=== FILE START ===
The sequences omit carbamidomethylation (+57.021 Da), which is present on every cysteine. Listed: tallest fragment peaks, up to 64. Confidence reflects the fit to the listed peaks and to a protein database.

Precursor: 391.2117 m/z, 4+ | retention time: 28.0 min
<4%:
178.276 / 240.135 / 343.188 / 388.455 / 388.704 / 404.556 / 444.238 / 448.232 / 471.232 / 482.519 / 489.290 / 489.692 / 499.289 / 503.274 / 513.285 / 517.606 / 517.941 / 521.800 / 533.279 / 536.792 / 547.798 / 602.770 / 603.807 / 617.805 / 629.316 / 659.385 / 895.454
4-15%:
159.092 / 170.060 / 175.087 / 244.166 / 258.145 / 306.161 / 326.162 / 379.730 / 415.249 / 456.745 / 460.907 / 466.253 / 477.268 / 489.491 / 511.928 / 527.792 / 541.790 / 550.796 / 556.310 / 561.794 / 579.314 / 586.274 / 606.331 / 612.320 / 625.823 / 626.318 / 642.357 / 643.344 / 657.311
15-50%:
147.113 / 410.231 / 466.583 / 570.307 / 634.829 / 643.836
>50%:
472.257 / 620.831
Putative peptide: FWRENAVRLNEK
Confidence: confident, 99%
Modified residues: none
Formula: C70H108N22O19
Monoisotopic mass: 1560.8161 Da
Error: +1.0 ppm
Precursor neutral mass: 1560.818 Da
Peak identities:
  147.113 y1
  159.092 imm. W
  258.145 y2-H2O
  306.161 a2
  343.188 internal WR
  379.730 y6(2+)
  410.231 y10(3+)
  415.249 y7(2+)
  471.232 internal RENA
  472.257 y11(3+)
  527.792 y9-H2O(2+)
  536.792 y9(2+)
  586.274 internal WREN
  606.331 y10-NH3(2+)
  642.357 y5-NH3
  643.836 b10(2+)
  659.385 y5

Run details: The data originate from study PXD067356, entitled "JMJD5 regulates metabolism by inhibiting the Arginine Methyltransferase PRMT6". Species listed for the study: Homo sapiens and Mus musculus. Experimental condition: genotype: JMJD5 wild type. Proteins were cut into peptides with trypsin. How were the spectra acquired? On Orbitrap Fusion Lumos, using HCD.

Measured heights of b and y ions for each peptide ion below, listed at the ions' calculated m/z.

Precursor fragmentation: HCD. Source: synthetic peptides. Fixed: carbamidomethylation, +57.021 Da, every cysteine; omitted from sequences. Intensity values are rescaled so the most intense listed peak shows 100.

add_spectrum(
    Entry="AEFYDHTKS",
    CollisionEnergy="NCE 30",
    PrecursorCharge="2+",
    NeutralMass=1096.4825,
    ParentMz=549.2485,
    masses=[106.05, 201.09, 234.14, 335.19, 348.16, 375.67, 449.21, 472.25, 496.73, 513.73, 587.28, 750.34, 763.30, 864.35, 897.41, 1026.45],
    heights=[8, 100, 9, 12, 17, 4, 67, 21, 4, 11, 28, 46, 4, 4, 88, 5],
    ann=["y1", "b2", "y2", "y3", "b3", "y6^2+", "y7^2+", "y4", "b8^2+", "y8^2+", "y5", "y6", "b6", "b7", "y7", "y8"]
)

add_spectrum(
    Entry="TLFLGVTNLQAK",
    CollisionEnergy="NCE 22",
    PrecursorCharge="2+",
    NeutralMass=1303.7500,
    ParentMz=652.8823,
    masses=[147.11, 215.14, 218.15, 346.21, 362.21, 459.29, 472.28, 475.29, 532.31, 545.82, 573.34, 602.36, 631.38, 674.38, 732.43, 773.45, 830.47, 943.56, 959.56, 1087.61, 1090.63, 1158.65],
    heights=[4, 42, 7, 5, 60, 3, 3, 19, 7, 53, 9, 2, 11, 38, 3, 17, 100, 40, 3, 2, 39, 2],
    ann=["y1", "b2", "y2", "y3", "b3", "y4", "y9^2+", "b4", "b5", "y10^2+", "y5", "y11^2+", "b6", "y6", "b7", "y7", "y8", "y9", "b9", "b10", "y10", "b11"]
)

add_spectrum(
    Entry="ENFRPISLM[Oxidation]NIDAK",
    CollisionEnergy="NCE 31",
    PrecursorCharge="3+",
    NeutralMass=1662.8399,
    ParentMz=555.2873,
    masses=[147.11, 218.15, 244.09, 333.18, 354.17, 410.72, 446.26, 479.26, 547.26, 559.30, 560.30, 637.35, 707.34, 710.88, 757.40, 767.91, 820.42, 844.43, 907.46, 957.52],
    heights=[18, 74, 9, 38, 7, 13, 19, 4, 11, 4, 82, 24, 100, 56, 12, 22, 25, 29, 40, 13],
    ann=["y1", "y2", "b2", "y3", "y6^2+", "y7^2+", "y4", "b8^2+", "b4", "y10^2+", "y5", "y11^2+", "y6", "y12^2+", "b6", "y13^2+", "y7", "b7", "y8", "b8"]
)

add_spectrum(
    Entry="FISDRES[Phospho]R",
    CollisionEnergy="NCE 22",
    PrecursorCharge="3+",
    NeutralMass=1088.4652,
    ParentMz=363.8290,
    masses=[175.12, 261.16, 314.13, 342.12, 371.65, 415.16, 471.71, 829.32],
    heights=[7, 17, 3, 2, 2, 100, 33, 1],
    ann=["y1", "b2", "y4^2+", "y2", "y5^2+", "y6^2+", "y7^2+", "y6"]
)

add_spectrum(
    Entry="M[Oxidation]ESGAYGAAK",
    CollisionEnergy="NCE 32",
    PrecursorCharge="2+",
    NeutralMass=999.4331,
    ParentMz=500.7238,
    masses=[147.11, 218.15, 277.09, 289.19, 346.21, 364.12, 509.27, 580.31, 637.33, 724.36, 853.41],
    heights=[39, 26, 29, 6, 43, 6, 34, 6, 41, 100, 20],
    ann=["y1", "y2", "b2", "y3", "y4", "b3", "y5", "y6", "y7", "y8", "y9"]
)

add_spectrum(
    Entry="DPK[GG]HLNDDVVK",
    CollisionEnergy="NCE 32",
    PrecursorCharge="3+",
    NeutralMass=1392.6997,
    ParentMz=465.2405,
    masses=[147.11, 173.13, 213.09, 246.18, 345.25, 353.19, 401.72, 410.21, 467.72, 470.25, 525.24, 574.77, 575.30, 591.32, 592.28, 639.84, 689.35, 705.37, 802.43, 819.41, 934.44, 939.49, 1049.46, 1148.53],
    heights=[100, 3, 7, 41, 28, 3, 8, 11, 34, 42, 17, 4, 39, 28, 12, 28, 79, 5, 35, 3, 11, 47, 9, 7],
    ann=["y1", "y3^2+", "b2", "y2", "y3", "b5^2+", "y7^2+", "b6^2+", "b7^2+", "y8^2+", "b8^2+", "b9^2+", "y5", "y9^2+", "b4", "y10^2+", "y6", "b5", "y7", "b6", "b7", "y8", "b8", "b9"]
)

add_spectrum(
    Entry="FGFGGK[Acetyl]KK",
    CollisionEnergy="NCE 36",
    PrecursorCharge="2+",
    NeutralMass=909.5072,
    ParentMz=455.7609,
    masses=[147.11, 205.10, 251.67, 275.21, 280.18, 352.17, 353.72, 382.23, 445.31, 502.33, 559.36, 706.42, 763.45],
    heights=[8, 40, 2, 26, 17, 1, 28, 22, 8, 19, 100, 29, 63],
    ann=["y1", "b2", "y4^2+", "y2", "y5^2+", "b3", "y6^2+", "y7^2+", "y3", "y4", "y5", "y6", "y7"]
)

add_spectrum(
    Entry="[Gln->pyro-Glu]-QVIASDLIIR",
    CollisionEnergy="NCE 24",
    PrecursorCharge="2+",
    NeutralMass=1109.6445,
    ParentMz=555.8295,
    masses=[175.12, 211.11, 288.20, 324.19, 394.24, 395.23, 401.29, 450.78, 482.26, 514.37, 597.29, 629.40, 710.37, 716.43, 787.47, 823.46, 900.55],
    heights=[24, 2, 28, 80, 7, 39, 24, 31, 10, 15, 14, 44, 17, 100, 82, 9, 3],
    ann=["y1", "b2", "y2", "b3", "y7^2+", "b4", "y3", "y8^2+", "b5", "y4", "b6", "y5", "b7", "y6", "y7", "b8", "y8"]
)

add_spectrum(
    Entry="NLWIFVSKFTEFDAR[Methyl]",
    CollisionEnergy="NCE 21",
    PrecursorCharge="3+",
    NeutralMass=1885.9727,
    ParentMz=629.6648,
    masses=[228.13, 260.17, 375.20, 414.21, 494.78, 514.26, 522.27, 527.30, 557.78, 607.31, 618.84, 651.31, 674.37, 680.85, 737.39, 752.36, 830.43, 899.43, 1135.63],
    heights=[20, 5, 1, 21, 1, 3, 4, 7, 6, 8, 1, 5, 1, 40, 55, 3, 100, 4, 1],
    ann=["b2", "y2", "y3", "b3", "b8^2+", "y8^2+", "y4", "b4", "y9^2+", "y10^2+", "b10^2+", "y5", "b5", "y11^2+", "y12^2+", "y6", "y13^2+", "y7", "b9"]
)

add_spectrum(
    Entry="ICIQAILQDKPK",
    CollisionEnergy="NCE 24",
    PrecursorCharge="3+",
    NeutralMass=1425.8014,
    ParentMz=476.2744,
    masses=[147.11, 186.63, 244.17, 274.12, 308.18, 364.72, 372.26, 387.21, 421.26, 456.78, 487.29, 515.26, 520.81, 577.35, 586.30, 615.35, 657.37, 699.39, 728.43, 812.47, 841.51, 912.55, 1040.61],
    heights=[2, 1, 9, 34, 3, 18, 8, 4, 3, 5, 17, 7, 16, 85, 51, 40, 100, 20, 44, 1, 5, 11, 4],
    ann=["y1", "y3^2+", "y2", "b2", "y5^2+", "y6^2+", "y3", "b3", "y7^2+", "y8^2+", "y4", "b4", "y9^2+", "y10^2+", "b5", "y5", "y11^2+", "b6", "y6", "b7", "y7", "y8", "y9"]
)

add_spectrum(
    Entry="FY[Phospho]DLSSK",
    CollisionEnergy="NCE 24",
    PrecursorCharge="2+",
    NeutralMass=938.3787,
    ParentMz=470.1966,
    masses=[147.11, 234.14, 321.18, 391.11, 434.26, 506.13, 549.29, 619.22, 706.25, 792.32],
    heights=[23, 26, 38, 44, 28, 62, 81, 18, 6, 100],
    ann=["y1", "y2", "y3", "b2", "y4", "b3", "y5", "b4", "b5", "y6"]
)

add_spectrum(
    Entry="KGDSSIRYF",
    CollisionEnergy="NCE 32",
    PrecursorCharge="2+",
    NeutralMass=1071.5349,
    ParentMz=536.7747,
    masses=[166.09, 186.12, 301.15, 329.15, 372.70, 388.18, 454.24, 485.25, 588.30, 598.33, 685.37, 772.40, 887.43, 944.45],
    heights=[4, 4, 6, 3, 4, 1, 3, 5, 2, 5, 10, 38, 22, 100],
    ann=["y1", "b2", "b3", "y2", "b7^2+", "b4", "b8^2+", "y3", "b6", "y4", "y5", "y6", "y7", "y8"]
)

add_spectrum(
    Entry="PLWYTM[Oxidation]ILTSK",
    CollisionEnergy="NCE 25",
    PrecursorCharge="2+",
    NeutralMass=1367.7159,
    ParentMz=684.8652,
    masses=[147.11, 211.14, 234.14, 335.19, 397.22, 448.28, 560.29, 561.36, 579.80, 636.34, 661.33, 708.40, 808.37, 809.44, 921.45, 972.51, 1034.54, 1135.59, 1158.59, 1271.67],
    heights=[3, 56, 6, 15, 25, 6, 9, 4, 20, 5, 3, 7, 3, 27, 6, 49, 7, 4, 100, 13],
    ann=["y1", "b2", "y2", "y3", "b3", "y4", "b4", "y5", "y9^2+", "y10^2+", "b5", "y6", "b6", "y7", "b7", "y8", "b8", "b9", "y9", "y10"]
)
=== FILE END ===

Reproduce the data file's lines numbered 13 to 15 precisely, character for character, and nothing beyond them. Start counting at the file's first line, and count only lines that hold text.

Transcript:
Modified residues: none
Formula: C70H108N22O19
Monoisotopic mass: 1560.8161 Da